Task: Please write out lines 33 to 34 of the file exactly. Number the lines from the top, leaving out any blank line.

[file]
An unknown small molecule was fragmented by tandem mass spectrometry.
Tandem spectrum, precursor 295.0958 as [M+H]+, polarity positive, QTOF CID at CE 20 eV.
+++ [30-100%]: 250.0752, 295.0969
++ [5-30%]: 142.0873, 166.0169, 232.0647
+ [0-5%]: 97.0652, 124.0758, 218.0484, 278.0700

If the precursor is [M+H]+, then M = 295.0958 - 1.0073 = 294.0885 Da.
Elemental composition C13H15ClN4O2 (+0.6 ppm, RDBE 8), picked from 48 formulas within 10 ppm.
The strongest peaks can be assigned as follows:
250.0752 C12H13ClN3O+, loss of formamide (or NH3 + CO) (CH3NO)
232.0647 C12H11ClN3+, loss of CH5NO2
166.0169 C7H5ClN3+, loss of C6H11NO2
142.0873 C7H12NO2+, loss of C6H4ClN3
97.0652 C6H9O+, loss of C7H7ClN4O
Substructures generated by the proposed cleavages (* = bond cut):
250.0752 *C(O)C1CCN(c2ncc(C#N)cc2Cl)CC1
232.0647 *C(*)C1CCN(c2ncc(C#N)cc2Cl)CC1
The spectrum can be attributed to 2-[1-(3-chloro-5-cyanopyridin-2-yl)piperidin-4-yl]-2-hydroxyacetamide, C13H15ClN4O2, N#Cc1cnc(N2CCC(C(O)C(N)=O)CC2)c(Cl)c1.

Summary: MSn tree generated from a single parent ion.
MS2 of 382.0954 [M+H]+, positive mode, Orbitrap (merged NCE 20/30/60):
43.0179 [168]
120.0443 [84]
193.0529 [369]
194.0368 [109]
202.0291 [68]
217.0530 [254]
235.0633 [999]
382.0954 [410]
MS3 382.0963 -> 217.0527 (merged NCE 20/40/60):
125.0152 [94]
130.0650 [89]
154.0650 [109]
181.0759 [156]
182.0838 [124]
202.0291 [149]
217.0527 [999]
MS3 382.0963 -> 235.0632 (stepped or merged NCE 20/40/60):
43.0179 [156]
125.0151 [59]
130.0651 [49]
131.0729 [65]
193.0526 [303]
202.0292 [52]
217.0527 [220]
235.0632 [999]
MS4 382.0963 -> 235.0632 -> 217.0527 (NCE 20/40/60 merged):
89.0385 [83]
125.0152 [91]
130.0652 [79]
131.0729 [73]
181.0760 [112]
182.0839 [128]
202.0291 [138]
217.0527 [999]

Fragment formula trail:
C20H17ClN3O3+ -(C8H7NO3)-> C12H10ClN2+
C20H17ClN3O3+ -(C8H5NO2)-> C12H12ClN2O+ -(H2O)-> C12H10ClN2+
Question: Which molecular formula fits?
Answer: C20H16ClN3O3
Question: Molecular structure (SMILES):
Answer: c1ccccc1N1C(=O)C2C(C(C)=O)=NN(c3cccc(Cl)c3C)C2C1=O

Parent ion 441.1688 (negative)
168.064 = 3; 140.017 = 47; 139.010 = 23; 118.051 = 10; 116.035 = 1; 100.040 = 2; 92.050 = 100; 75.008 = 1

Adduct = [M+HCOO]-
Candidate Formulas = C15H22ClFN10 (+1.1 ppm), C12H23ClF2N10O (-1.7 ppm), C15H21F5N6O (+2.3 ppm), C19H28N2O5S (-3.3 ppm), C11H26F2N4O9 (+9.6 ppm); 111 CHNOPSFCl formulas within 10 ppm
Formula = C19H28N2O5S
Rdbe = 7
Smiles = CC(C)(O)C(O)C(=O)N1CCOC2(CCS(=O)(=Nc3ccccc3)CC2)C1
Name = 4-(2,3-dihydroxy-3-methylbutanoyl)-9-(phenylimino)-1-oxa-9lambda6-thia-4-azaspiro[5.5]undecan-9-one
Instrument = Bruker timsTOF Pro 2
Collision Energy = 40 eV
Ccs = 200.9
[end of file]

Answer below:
182.0838 [124]
202.0291 [149]